Africa, she said, was facing the ‘paradox’ of doing research but not showing results of it in the form of tangible products or businesses while, in other cases, people were doing research and producing knowledge only to ‘store’ it later.

“When we will stop using wrong research models, we will start seeing technologies and innovations coming out of our work. We will produce knowledge and be proud of it,” said Musenero.

Capacity to resolve national problems

While the government of Malawi had demonstrated the political commitment to funding science, technology and innovation, it was concerned about the alignment of research with the national priorities of the Southern African country, said Education Minister Agnes Makonda Nyalonje.

The inadequate funding of research in Malawi could be blamed on failure by the research sector to demonstrate the “capacity to solve national problems,” she told the opening session of the conference.

The reason why scholars across Africa were underfunded was that most of the time their work failed the ‘relevance’ test, in solving national problems, she further claimed.

“Our work must, at all times, demonstrate relevance and capacity in solving our challenges, and be focused in priority areas such as agriculture. When this happens, adequate funding will definitely follow automatically,” the minister stated.

That aside, Nyalonje observed that universities needed to be adequately empowered to be able to play their part in national development.

Malawi has drafted a roadmap for development by the year 2063, which, among other matters, contained strategies for investing in science, technology and innovation, and recognised the ‘central’ role of research and development in the attainment of the development vision.

According to Professor Amon Murwira, the minister for higher and tertiary education, science and technology development in Zimbabwe, financing and money for research were not a “big issue where good ideas are available”.

All scientists needed to do was to come up with revolutionary ideas, and funding would be easy to mobilise. He said that Africans needed to rethink the design of their education systems if they were to industrialise, noting that an education system dictates the “pace of industrialisation” in a country.

Zimbabwe was doing exactly that, the minister added, the aim being to reconfigure her system to Education 5.0 to include innovation and industrialisation as key pillars.

His ministry was also developing innovation hubs in all universities to receive and act as incubation centres for ideas and to patent and develop prototypes and commercialise them, in light of increased pressure on universities to produce knowledge to lead in the industrialisation of Africa.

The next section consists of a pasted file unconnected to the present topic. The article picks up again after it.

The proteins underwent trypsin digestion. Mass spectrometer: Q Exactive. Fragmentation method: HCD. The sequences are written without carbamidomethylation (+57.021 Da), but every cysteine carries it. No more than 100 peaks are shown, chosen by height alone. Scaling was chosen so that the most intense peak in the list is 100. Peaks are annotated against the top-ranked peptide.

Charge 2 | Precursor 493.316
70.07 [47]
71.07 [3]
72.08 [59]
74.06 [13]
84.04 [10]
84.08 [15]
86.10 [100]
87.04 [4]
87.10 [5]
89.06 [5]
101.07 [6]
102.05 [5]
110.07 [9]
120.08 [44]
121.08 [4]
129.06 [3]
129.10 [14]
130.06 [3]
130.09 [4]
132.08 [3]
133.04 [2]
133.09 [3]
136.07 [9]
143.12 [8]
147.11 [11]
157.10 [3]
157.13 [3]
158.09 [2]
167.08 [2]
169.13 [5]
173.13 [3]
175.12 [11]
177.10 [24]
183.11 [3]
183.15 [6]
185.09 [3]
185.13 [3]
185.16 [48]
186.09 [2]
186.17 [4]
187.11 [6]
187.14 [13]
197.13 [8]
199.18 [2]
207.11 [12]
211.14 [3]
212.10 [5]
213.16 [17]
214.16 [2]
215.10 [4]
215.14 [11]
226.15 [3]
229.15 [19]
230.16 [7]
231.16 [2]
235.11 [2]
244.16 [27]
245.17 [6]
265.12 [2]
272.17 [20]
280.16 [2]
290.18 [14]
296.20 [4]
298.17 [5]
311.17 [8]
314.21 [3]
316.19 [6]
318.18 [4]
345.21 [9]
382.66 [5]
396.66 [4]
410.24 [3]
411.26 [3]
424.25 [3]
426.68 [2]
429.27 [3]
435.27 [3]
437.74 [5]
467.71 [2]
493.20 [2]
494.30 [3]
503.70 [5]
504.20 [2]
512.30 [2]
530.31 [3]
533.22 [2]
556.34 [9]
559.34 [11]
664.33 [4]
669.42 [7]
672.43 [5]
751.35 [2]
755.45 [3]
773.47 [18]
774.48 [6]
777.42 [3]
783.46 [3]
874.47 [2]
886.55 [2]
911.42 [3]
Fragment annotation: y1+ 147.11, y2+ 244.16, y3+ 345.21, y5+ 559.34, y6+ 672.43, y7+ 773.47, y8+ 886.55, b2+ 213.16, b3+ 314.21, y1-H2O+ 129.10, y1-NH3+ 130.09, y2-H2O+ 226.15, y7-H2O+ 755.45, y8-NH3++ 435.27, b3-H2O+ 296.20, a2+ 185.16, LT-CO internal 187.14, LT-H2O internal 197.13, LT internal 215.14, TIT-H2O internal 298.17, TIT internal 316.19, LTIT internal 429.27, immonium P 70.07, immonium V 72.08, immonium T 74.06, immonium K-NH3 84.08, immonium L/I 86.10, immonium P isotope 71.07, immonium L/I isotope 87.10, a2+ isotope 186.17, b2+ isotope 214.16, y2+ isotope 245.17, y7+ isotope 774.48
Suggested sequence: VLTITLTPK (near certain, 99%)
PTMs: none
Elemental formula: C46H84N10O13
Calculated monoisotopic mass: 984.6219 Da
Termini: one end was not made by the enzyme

He declared: “It is important to [realise] that it is only through education that we can industrialise – if industries in your country do not come from your education system, then something is wrong with it.”

In a context in which the use of research-generated knowledge in decision-making in Africa was low, the DRC’s Minister of Higher Education, Muhindo Nzangi, said it was critical to have working collaborations between governments and academia guided by a mutually agreed model of interaction.


Dranzoa agreed, saying it was time to end the culture of the ‘blame game’ between the two sides, which she blamed on the lack of effective communication between them. Doors for open communication were slowly opening up, and honest engagement was now possible.

Universities, she noted, had tons of useful data that could benefit the public if shared with policymakers.

It is a view shared by Professor Umezuruike Linus Opara, Stellenbosch University’s South African research chair of post-harvest technology and one of the most-cited African researchers.

The professor said that African researchers worked under some of the most difficult conditions, lacking the basic equipment and facilities necessary to execute their mandate.

“If you want people to do research, first pay, spend the money, then demand accountability,” he advised. “You cannot accuse us of not doing the research you think is relevant, yet you never spent a coin in the first place,” he said in defence of the researchers.

Whoever pays the piper calls the tune, he observed, noting that African academicians produced volumes of research outputs each year for the private sector, wondering if companies would pay for it if it was neither relevant nor appropriate.

Overall, he noted, governments had no viable excuse to continue marginalising the research and development sector, yet they wanted development for their people.

Maina Waruru: Researchers failing “relevance test”, some HE ministers say

First published by University World Press. Re-published here by permission